Key to this approach is biophilic design, which encompasses everything from surfaces and design choices, to air quality, ventilation, acoustics and lighting. With this in mind, finding the formula for a well-considered bathroom space at home, at work or in hospitality could be the key to unlocking better lives.
To do this, we must understand the four key senses of auditory (sound), visual (sight), kinaesthetic (touch) and olfactory (smell) and the impact they have on our wellbeing, before then applying this understanding to specify the bathroom technologies and innovations that can help reduce the impact of each.
Sound of silence
Let’s start with auditory. Our ears work even when we’re asleep – and when we are awake, we need to consider the impact those seemingly mundane sounds could have on our mental wellbeing. Think about the impact that a dripping tap, for example, can have upon your mood.
In fact, as we discovered in our 2020 white paper on the importance of acoustic design in the home, these seemingly innocuous noises are indeed affecting us. We found that one in four adults (28%) were regularly disturbed by bathroom sounds at night or when trying to relax, and one in five (19%) were regularly disturbed by flushing toilets, running taps or pipes and drains.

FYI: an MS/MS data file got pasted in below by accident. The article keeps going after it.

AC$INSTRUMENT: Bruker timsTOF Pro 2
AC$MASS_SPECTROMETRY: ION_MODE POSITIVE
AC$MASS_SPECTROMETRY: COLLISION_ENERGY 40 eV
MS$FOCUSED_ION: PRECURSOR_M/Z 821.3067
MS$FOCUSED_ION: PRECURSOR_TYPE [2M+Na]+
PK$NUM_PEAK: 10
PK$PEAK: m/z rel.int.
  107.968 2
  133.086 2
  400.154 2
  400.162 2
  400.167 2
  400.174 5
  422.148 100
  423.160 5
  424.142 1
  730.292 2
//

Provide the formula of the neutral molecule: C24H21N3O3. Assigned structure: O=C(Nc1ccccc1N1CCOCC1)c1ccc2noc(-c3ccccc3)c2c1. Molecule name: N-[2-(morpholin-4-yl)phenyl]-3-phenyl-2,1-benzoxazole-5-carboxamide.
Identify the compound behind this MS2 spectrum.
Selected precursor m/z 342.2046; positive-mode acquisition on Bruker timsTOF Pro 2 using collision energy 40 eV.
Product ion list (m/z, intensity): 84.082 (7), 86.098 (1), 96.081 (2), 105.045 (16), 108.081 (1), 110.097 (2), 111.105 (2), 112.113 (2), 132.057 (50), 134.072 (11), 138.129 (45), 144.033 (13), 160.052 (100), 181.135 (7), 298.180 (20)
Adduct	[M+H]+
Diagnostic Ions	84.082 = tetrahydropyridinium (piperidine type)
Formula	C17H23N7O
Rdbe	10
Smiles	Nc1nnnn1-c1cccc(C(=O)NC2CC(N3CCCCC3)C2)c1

Managing the acoustics within a bathroom is, therefore, key and there are several ways to ensure noise is contained within a space, both inside the room and behind the scenes. Geberit’s Silent-db20 can reduce noise transfer from draining water from washbasins or showers; likewise, wall-hung toilets with concealed cisterns and pre-wall frames such as Geberit Duofix decouple from the construction, preventing noise from travelling down the wall and through the floor.
The eyes have it
There is no denying that lighting can also affect our mood. According to the Illuminating Engineering Society, the direction of a light source can transform a space and affect how a room might make us feel. The society advises, for instance, that lighting positioned above eye level can create a feeling of restraint, creating a more formal atmosphere. On the other side, lighting positioned below eye level can invoke a feeling of individual importance and help establish a more informal setting.